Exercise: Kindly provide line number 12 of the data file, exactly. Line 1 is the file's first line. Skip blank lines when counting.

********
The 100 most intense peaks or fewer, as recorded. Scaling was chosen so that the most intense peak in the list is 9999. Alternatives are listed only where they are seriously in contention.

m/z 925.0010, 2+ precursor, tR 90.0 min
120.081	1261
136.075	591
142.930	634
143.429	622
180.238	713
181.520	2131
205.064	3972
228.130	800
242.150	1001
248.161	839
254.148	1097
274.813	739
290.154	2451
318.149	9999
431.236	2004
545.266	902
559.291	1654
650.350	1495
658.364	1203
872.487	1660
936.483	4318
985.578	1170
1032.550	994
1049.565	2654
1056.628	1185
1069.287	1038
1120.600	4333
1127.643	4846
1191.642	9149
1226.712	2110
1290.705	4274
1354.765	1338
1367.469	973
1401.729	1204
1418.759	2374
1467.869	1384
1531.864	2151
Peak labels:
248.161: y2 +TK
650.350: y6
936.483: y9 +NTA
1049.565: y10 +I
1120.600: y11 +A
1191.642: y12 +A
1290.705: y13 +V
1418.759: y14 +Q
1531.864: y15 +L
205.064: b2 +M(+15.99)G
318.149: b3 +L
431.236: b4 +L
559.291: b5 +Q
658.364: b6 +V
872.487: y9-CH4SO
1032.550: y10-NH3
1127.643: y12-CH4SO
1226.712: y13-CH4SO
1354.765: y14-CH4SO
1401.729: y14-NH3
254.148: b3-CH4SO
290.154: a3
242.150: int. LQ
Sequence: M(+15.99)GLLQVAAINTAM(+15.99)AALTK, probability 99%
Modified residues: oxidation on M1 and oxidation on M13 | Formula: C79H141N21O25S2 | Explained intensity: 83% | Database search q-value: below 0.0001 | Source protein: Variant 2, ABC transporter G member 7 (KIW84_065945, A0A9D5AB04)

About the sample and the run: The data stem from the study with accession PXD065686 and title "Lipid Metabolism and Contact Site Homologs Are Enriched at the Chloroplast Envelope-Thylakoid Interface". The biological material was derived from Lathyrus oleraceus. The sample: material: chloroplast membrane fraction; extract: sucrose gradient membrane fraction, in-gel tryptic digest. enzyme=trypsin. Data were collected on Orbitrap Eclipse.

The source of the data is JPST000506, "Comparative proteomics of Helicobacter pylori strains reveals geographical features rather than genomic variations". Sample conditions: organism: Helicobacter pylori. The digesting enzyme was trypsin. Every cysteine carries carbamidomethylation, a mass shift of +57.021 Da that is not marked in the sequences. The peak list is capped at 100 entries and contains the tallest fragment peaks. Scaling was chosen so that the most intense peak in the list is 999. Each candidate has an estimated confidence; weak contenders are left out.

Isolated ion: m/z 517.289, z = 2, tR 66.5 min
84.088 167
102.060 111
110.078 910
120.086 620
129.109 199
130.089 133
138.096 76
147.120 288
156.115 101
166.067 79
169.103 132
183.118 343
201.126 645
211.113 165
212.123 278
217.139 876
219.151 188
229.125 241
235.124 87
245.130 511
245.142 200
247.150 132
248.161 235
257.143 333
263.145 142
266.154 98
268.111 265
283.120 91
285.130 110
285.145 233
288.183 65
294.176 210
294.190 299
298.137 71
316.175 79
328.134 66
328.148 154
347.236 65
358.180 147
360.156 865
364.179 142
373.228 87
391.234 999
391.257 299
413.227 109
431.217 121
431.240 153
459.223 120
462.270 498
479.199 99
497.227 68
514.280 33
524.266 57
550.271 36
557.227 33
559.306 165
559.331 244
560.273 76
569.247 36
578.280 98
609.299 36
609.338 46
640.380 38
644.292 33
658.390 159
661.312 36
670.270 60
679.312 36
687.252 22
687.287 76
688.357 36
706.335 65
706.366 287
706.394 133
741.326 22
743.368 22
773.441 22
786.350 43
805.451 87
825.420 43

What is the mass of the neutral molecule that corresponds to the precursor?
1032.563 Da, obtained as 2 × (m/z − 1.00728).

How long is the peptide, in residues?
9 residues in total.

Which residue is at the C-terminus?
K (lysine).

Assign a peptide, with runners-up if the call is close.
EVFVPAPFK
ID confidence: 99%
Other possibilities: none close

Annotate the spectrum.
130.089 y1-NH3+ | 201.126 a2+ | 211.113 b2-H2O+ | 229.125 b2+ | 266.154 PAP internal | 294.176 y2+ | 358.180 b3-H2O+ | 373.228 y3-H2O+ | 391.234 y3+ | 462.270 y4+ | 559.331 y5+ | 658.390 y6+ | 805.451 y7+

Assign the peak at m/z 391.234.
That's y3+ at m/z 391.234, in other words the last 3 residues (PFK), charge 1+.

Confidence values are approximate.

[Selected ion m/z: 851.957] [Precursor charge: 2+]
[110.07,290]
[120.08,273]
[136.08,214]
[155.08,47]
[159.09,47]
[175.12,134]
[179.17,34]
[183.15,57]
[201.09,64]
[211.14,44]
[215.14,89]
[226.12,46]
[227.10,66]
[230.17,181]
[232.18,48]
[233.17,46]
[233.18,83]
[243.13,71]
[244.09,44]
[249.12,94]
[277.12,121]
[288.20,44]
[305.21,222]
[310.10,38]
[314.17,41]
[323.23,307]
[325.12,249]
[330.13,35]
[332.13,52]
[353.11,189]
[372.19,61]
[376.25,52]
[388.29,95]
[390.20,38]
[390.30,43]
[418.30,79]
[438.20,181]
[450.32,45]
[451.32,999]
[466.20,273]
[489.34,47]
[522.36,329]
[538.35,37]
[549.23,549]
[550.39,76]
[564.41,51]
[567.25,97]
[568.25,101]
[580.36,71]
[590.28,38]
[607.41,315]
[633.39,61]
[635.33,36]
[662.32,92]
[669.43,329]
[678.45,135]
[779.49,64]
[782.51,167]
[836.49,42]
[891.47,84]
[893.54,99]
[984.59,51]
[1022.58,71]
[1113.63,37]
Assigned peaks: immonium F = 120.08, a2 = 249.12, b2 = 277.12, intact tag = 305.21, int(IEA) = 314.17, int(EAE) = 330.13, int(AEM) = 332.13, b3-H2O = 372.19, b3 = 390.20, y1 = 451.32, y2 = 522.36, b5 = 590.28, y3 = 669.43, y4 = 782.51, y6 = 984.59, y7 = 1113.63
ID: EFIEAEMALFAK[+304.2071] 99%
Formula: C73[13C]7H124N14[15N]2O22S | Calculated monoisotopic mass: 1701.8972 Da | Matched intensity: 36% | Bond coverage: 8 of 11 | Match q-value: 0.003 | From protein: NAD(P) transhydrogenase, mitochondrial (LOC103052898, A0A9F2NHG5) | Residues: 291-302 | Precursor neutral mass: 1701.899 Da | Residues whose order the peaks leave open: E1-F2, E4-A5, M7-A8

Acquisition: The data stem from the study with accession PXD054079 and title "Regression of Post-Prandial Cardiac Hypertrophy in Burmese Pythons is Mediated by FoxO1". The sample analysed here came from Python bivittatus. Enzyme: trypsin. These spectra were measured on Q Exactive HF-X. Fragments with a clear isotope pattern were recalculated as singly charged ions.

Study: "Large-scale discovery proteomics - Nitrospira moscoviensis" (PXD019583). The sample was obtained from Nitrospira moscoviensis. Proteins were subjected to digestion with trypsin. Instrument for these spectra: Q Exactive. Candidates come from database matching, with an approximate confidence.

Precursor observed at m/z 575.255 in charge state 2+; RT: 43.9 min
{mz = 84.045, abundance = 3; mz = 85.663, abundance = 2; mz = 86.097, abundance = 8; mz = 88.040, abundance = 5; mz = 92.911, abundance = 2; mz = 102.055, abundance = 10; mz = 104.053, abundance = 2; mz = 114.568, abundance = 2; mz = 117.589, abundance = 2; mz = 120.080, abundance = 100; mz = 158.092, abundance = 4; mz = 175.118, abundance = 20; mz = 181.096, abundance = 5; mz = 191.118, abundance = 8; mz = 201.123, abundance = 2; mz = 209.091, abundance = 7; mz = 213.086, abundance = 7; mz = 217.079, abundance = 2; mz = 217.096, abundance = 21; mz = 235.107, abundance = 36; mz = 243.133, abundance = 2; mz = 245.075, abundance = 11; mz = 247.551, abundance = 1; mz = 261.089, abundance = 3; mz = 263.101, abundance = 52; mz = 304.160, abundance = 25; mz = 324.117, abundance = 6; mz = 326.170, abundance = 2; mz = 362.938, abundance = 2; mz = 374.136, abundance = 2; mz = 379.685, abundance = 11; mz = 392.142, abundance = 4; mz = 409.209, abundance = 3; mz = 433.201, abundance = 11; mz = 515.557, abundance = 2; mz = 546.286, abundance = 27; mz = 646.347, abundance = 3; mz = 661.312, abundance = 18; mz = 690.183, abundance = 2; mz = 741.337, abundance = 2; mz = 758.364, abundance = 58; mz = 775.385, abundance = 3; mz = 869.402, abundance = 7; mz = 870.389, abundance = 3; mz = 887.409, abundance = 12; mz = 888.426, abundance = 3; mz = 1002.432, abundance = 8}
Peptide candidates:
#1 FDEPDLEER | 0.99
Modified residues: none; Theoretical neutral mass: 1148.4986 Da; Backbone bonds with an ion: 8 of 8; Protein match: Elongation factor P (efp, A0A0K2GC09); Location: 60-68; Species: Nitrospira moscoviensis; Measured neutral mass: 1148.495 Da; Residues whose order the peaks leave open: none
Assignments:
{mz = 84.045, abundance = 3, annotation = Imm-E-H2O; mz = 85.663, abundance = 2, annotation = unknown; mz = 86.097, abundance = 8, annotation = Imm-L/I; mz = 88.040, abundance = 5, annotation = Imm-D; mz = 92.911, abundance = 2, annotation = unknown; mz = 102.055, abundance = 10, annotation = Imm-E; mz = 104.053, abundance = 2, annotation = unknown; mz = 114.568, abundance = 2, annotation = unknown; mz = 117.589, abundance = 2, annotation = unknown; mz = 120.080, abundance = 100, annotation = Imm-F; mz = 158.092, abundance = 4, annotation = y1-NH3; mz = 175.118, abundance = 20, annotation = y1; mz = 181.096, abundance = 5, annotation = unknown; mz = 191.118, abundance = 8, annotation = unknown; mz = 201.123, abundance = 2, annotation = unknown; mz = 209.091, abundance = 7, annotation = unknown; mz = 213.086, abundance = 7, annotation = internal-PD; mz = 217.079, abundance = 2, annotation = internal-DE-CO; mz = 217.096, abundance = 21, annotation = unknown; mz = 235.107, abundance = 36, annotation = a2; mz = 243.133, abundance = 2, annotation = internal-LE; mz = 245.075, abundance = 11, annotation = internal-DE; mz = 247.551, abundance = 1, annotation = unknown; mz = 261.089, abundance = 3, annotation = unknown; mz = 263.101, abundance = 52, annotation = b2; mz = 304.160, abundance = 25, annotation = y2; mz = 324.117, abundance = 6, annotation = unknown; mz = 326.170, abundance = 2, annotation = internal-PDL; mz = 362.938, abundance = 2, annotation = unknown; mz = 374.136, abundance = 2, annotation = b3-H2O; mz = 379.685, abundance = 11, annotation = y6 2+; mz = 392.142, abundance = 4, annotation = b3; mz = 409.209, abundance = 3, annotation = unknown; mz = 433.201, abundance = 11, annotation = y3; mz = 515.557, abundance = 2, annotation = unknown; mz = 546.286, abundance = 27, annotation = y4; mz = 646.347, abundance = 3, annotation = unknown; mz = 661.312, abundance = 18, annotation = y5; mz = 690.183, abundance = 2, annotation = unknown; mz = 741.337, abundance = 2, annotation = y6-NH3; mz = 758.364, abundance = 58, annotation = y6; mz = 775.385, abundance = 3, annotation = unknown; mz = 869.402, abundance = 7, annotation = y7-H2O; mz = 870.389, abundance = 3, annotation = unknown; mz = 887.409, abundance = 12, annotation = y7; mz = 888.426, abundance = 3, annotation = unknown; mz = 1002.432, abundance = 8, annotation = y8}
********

248.161	839